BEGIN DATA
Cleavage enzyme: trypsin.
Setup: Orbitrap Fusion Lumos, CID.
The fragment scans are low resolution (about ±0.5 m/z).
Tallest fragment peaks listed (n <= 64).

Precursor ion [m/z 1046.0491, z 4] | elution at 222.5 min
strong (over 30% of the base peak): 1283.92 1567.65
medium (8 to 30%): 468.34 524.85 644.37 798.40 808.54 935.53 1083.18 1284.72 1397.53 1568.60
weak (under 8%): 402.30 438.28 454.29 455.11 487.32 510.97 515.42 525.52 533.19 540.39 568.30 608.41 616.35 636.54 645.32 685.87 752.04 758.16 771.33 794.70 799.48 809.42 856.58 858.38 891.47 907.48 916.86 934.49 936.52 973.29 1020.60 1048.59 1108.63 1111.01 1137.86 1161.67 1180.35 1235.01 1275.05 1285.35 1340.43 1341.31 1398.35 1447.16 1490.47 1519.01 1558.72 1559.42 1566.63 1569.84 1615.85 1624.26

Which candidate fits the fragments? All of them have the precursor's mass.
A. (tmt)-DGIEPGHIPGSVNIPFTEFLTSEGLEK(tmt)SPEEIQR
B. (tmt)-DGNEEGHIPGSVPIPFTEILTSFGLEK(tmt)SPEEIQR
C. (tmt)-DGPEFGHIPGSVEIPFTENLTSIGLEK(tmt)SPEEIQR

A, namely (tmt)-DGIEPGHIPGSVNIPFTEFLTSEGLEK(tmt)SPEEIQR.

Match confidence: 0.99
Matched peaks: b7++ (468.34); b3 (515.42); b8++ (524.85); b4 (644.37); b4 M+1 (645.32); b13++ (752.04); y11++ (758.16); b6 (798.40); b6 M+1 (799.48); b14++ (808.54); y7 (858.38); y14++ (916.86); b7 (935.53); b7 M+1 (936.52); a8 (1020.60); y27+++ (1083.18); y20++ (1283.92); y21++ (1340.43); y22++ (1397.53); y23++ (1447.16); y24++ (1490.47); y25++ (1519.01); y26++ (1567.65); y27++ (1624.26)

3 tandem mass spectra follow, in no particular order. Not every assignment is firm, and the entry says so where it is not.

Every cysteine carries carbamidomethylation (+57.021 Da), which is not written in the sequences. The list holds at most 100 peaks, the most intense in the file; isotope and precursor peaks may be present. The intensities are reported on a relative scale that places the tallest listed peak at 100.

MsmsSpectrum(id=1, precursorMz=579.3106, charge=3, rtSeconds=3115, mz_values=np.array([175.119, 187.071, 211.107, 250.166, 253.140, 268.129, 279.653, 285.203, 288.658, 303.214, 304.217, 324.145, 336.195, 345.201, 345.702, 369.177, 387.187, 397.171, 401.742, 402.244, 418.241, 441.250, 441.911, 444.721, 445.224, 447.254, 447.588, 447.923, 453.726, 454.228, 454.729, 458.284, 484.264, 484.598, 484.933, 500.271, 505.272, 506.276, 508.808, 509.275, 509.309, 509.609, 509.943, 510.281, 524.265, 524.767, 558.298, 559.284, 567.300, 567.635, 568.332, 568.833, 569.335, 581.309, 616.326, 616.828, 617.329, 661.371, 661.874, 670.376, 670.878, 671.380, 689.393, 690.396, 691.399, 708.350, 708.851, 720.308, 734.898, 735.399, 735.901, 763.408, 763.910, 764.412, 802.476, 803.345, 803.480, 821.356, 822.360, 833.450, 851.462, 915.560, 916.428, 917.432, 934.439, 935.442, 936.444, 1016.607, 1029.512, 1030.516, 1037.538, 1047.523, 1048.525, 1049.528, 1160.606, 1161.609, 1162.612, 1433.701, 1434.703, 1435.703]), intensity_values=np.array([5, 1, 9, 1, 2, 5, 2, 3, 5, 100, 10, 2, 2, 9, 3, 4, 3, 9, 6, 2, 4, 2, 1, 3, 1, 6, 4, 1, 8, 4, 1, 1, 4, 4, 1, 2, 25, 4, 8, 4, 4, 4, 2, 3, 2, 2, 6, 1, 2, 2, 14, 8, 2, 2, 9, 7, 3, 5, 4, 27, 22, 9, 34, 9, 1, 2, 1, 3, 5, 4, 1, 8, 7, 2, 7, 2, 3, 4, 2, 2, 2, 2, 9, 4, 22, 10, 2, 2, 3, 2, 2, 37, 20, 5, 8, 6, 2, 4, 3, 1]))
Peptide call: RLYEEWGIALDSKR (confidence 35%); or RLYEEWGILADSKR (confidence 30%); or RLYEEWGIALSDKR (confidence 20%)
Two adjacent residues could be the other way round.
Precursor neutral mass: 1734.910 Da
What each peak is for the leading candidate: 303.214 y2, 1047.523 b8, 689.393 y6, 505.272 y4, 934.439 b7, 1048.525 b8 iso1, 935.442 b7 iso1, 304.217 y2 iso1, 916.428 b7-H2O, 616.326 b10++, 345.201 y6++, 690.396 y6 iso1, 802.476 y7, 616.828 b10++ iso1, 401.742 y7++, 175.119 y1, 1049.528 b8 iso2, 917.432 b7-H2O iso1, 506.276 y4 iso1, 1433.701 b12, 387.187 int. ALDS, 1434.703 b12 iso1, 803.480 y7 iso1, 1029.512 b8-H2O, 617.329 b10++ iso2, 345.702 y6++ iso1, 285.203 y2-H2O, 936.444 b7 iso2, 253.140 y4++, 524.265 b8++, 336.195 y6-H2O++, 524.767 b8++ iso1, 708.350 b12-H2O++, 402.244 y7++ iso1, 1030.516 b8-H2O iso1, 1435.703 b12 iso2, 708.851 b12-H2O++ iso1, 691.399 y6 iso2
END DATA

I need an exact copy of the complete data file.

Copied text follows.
Cleavage enzyme: trypsin.
Setup: Orbitrap Fusion Lumos, CID.
The fragment scans are low resolution (about ±0.5 m/z).
Tallest fragment peaks listed (n <= 64).

Precursor ion [m/z 1046.0491, z 4] | elution at 222.5 min
strong (over 30% of the base peak): 1283.92 1567.65
medium (8 to 30%): 468.34 524.85 644.37 798.40 808.54 935.53 1083.18 1284.72 1397.53 1568.60
weak (under 8%): 402.30 438.28 454.29 455.11 487.32 510.97 515.42 525.52 533.19 540.39 568.30 608.41 616.35 636.54 645.32 685.87 752.04 758.16 771.33 794.70 799.48 809.42 856.58 858.38 891.47 907.48 916.86 934.49 936.52 973.29 1020.60 1048.59 1108.63 1111.01 1137.86 1161.67 1180.35 1235.01 1275.05 1285.35 1340.43 1341.31 1398.35 1447.16 1490.47 1519.01 1558.72 1559.42 1566.63 1569.84 1615.85 1624.26

Which candidate fits the fragments? All of them have the precursor's mass.
A. (tmt)-DGIEPGHIPGSVNIPFTEFLTSEGLEK(tmt)SPEEIQR
B. (tmt)-DGNEEGHIPGSVPIPFTEILTSFGLEK(tmt)SPEEIQR
C. (tmt)-DGPEFGHIPGSVEIPFTENLTSIGLEK(tmt)SPEEIQR

A, namely (tmt)-DGIEPGHIPGSVNIPFTEFLTSEGLEK(tmt)SPEEIQR.

Match confidence: 0.99
Matched peaks: b7++ (468.34); b3 (515.42); b8++ (524.85); b4 (644.37); b4 M+1 (645.32); b13++ (752.04); y11++ (758.16); b6 (798.40); b6 M+1 (799.48); b14++ (808.54); y7 (858.38); y14++ (916.86); b7 (935.53); b7 M+1 (936.52); a8 (1020.60); y27+++ (1083.18); y20++ (1283.92); y21++ (1340.43); y22++ (1397.53); y23++ (1447.16); y24++ (1490.47); y25++ (1519.01); y26++ (1567.65); y27++ (1624.26)

3 tandem mass spectra follow, in no particular order. Not every assignment is firm, and the entry says so where it is not.

Every cysteine carries carbamidomethylation (+57.021 Da), which is not written in the sequences. The list holds at most 100 peaks, the most intense in the file; isotope and precursor peaks may be present. The intensities are reported on a relative scale that places the tallest listed peak at 100.

MsmsSpectrum(id=1, precursorMz=579.3106, charge=3, rtSeconds=3115, mz_values=np.array([175.119, 187.071, 211.107, 250.166, 253.140, 268.129, 279.653, 285.203, 288.658, 303.214, 304.217, 324.145, 336.195, 345.201, 345.702, 369.177, 387.187, 397.171, 401.742, 402.244, 418.241, 441.250, 441.911, 444.721, 445.224, 447.254, 447.588, 447.923, 453.726, 454.228, 454.729, 458.284, 484.264, 484.598, 484.933, 500.271, 505.272, 506.276, 508.808, 509.275, 509.309, 509.609, 509.943, 510.281, 524.265, 524.767, 558.298, 559.284, 567.300, 567.635, 568.332, 568.833, 569.335, 581.309, 616.326, 616.828, 617.329, 661.371, 661.874, 670.376, 670.878, 671.380, 689.393, 690.396, 691.399, 708.350, 708.851, 720.308, 734.898, 735.399, 735.901, 763.408, 763.910, 764.412, 802.476, 803.345, 803.480, 821.356, 822.360, 833.450, 851.462, 915.560, 916.428, 917.432, 934.439, 935.442, 936.444, 1016.607, 1029.512, 1030.516, 1037.538, 1047.523, 1048.525, 1049.528, 1160.606, 1161.609, 1162.612, 1433.701, 1434.703, 1435.703]), intensity_values=np.array([5, 1, 9, 1, 2, 5, 2, 3, 5, 100, 10, 2, 2, 9, 3, 4, 3, 9, 6, 2, 4, 2, 1, 3, 1, 6, 4, 1, 8, 4, 1, 1, 4, 4, 1, 2, 25, 4, 8, 4, 4, 4, 2, 3, 2, 2, 6, 1, 2, 2, 14, 8, 2, 2, 9, 7, 3, 5, 4, 27, 22, 9, 34, 9, 1, 2, 1, 3, 5, 4, 1, 8, 7, 2, 7, 2, 3, 4, 2, 2, 2, 2, 9, 4, 22, 10, 2, 2, 3, 2, 2, 37, 20, 5, 8, 6, 2, 4, 3, 1]))
Peptide call: RLYEEWGIALDSKR (confidence 35%); or RLYEEWGILADSKR (confidence 30%); or RLYEEWGIALSDKR (confidence 20%)
Two adjacent residues could be the other way round.
Precursor neutral mass: 1734.910 Da
What each peak is for the leading candidate: 303.214 y2, 1047.523 b8, 689.393 y6, 505.272 y4, 934.439 b7, 1048.525 b8 iso1, 935.442 b7 iso1, 304.217 y2 iso1, 916.428 b7-H2O, 616.326 b10++, 345.201 y6++, 690.396 y6 iso1, 802.476 y7, 616.828 b10++ iso1, 401.742 y7++, 175.119 y1, 1049.528 b8 iso2, 917.432 b7-H2O iso1, 506.276 y4 iso1, 1433.701 b12, 387.187 int. ALDS, 1434.703 b12 iso1, 803.480 y7 iso1, 1029.512 b8-H2O, 617.329 b10++ iso2, 345.702 y6++ iso1, 285.203 y2-H2O, 936.444 b7 iso2, 253.140 y4++, 524.265 b8++, 336.195 y6-H2O++, 524.767 b8++ iso1, 708.350 b12-H2O++, 402.244 y7++ iso1, 1030.516 b8-H2O iso1, 1435.703 b12 iso2, 708.851 b12-H2O++ iso1, 691.399 y6 iso2